Abstract

Lake George is in a rugged, densely wooded area in the eastern Adirondack Mountains of New York. Relict glacial sediment and modern sediment rich in organic matter floor the lake. The relict sediment includes Pleistocene varved lake clay containing iron-manganese nodules. Beneath a cover of modern organic-rich silty clay much of the lake is underlain by varved clay.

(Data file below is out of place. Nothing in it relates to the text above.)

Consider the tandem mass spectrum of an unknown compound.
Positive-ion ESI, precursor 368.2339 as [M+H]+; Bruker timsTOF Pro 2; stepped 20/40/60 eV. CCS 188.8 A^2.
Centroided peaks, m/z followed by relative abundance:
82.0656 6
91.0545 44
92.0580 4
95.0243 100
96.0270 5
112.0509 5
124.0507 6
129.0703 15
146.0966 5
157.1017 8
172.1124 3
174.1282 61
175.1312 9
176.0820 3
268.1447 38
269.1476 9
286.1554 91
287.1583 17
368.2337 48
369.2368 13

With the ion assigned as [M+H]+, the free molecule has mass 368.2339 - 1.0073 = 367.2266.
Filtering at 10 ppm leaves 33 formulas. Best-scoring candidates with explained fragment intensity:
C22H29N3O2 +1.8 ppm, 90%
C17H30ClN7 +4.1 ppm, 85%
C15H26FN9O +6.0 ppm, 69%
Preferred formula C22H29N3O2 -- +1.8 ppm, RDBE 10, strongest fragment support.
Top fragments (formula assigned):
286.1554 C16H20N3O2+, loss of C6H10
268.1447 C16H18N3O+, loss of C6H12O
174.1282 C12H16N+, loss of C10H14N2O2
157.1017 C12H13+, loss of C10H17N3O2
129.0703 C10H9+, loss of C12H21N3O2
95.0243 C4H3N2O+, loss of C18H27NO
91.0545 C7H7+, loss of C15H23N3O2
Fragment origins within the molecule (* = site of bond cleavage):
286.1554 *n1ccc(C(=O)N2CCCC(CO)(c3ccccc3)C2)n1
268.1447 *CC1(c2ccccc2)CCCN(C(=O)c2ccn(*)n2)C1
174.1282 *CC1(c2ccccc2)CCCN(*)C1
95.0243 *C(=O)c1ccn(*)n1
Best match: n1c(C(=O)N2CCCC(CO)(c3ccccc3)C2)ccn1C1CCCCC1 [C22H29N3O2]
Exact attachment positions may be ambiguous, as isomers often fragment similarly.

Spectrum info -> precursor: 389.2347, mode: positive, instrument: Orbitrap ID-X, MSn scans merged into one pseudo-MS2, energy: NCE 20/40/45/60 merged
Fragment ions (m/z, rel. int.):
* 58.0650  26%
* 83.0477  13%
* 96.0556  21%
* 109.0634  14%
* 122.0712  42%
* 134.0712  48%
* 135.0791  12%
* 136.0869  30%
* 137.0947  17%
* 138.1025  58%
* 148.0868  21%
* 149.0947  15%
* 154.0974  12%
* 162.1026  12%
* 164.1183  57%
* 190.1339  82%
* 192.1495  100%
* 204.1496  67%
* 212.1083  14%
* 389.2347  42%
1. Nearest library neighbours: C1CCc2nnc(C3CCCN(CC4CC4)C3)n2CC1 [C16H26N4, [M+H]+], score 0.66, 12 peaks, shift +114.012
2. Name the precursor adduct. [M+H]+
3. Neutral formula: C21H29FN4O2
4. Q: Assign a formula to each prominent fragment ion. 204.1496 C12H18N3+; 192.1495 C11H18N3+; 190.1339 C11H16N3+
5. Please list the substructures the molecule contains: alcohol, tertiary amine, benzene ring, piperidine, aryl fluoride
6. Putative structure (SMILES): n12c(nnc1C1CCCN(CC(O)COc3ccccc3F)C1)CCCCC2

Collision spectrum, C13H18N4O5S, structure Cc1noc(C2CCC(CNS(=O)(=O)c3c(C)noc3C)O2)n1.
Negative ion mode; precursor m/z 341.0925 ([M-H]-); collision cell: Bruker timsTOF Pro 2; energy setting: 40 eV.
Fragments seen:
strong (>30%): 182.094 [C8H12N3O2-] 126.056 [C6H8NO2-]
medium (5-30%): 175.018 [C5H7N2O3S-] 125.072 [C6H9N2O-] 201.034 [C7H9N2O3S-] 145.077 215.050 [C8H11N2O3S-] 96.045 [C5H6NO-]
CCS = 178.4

A comparison of lake bottom morphology with both clay and organic matter content and sediment color shows that an interrelation exists between these variables. Sediment in the deeper parts of the lake is black, and clay and organic matter contents are generally high. In the shallower part of the lake sediment is brown in color, usually sandy, and low in organic matter. Tree bark, spore capsules, leaves, and needles compose much of the identifiable organic matter in the sandy near-shore bottom sediments. The organic material which enters the lake primarily in the fall is derived from vegetation in the drainage basin. The fabric of organic matter in the deeper parts of the lake cannot be identified because of advanced decomposition. The organic matter content of the bottom sediments of the southern basin of Lake George generally exceeds that of the northern basin, because pollution from permanent settlements along the shores of the southern basin accelerates accumulation of organic matter by enhancing phytoplankton productivity in the southern basin.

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